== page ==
Case Keenum played the NFC Championship in a straitjacket. Not literally, of course. He just looked claustrophobic any time he dropped back to pass.

The Philadelphia Eagles pressured him on 48 percent of his pass attempts. They smothered him. They made him dance around the pocket. They forced him into two critical turnovers.

The script looked familiar. The Eagles D-line dominated the trenches and made a quarterback look jumpy in a 38-7 thrashing of the Vikings.

Rinse and repeat.

“Those guys have been doing that all year,” said Eagles cornerback Patrick Robinson, who had a pick-six as a result of that pressure. “It didn’t surprise me.”

Nor will it surprise the New England Patriots in Super Bowl LII. Dissect all the different matchups and that one stands out: Can the Patriots protect Tom Brady against what might be the NFL’s most complete defensive line in depth and talent.

Their line serves as the headliner, but the Eagles defense as a whole packs a heavy punch. Even if they believe that they haven’t received proper credit from the outside.

“We never get talked about,” defensive tackle Fletcher Cox said. “That’s our story. Nobody talks about the Eagles defense. But at the same time, we finished top five in a bunch of categories.”

Especially the important ones. They finished No. 4 in total defense and scoring defense, and No. 1 in rushing defense.

So sorry to rain on their underdog parade, but the NFL knows about the Eagles defense, most notably the All-Pro Cox and his linemates.

Opposing quarterbacks certainly sing their praises. The Eagles created pressure on 40.8 percent of dropbacks this season, the highest rate in the NFL, according to analysis by ProFootballFocus.

What makes that even more impressive is that they effectively harass quarterbacks despite being middle of the pack leaguewide in blitz frequency. Their front line doesn’t require much help in chasing quarterbacks.

“If we’ve got to blitz then we’ve got a problem,” Cox said. “At the end of the day, it comes down to those four guys up front.”

Actually, the generic term “front four” sells that group short.

“It’s a lot more than four,” Patriots coach Bill Belichick said. “I wish it was just four. It’s about eight, nine.”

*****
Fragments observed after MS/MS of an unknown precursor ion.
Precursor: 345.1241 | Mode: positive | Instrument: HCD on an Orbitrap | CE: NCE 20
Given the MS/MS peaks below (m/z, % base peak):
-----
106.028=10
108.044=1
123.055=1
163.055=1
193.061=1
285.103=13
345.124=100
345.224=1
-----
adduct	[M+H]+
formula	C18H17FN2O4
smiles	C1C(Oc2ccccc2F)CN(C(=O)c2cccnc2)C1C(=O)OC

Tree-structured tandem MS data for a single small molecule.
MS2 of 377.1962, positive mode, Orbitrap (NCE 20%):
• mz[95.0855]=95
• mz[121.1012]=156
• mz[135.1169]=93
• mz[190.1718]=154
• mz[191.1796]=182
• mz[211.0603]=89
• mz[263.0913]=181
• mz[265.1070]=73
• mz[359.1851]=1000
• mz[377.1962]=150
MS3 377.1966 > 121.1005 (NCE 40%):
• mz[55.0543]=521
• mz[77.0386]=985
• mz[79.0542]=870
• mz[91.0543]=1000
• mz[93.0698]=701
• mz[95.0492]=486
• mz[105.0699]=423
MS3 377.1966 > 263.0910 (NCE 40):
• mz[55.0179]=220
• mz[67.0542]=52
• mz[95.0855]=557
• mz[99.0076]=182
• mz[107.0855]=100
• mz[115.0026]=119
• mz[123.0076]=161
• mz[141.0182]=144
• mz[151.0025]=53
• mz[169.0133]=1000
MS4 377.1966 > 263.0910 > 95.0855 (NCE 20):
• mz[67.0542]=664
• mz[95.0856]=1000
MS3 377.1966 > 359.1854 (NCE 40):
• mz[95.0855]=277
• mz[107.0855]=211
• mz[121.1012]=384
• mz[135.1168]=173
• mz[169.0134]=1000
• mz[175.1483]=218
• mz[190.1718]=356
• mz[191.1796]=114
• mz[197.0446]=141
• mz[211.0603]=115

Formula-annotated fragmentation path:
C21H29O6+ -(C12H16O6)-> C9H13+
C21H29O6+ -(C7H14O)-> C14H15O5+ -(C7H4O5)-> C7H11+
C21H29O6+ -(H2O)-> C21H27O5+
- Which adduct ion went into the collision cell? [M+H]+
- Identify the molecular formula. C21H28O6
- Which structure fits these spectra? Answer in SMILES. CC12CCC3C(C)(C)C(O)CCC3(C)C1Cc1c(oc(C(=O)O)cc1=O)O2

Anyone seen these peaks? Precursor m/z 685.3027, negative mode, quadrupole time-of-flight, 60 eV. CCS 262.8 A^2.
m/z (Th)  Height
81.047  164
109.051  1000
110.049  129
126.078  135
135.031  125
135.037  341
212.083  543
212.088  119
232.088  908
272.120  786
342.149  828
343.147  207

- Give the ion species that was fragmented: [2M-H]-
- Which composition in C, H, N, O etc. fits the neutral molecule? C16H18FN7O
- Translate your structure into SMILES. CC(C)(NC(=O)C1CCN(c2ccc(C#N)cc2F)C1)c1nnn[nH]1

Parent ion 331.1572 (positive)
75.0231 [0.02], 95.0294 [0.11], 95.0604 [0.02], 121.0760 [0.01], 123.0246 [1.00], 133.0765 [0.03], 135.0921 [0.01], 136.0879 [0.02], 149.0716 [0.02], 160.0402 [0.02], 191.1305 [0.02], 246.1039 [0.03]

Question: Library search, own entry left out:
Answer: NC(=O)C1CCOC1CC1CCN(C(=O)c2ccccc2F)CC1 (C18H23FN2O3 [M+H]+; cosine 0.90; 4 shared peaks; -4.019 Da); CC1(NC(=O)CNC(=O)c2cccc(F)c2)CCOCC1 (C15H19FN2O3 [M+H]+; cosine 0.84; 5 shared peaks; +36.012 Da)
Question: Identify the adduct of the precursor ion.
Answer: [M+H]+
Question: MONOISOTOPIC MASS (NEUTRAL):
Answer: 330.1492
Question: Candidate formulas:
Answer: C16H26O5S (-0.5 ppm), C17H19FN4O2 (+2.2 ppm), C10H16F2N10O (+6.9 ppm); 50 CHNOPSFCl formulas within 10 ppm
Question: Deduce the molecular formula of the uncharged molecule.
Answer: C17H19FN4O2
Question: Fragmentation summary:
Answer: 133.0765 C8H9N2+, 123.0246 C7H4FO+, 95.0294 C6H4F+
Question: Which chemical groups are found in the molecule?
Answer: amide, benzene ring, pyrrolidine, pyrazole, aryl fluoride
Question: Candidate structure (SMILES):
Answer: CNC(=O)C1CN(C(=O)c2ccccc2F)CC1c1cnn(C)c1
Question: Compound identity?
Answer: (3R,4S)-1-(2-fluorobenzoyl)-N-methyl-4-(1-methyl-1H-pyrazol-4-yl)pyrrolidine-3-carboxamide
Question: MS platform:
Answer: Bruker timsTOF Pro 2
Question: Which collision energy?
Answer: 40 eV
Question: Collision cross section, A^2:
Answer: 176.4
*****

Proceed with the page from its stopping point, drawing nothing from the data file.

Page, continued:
Eight of their linemen played at least 22 percent of the defensive snaps this season. Defensive end Brandon Graham led in playing time at 65 percent.

Their ability to roll players in waves keeps everyone fresh, hungry and highly productive. Competition for playing time becomes a daily motivation.

Starting tackle Tim Jernigan played only 48 percent of the defensive snaps. Jernigan’s backup, Minnetonka native Beau Allen, played 41 percent.

Defensive ends Derek Barnett and Chris Long tied for third on the defense with five sacks each and combined for 70 pressures — as backups.

Few, if any, teams can match their depth along the line.

“These guys really play hard,” Belichick said. “There’s no plays off, so you have to block them on every play. You can’t get away from them. There’s nowhere to go. You have to deal with that front down after down. They wear you down. It’s a huge strength for their defense.”

If constructing a pecking order, Cox belongs at the top. His ability to collapse the pocket up the gut makes him one of the NFL’s most dominant interior rushers. He’s been named second-team All-Pro three consecutive seasons.

“Cox is as good as anybody in the league at his position,” Belichick said. “He’s a very disruptive player. Hard to block — run, pass, no matter what it is.”

Their aggressiveness often leads to mistakes by the offense. The Eagles finished fourth in takeaways with 31.

They forced two critical turnovers by the Vikings in the NFC title game. Long’s pressure and hit on Keenum led to an easy interception for Robinson. Barnett’s sack-strip in the red zone prevented a scoring chance.

“We play fast,” Robinson said in explaining their high takeaway rate.

Some of that can be attributed to comfort with the scheme. Defensive coordinator Jim Schwartz noted that his system is not overly complicated.

“It’s no secret that we’re not brain surgery on defense,” he said.

“Rather than having a lot of layers there with what they need to do,” he added, “they’re able to concentrate a little bit more on the opponent.”

A simple, catchy credo acts as their compass.

“Stop the run and you’ll have fun,” Cox said. “We do that and we get a chance to go out and exploit and take advantage of different matchups. Just go out and dominate.”

The Eagles have allowed only 17 points in two playoffs games, both at home. Now they face a dynasty organization with the second-highest-scoring offense in the NFL and an all-time quarterback on the game’s biggest stage.

If they pass this test, that whole underdog rallying cry won’t apply anymore.

“We’ve been solid all year,” veteran safety Malcolm Jenkins said. “When you look at the Patriots and what they do offensively, I think we match up well. We feel confident about being able to take this defense on the road.”